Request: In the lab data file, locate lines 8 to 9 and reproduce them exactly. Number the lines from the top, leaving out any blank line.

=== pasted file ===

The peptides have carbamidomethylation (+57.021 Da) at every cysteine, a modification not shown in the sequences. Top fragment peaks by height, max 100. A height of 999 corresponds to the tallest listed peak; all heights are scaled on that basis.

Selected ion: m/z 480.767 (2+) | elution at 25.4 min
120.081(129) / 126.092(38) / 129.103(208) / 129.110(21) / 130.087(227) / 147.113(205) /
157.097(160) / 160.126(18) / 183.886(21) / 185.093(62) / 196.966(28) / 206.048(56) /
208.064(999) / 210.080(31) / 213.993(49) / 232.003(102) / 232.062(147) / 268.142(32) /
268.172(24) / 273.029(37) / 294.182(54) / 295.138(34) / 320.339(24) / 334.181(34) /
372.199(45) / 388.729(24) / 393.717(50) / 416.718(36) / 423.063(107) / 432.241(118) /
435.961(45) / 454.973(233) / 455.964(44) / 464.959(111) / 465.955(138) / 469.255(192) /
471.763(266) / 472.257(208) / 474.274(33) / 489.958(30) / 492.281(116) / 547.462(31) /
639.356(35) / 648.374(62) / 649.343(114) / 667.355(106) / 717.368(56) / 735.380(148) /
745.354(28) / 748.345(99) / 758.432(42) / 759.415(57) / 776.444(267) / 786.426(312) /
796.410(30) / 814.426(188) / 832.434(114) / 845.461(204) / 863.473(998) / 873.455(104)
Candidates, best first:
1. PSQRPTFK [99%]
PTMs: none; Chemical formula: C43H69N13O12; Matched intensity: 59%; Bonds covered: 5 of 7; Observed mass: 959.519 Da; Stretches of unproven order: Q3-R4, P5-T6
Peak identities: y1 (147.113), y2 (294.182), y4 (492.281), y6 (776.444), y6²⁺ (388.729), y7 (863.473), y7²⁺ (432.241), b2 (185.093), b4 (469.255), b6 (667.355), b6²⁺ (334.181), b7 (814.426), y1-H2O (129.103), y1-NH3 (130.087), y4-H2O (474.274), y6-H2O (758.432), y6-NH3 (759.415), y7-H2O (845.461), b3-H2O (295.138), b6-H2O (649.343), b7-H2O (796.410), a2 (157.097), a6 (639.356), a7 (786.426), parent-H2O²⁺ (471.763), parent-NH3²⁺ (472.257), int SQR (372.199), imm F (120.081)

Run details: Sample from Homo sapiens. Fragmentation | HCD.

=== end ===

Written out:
435.961(45) / 454.973(233) / 455.964(44) / 464.959(111) / 465.955(138) / 469.255(192) /
471.763(266) / 472.257(208) / 474.274(33) / 489.958(30) / 492.281(116) / 547.462(31) /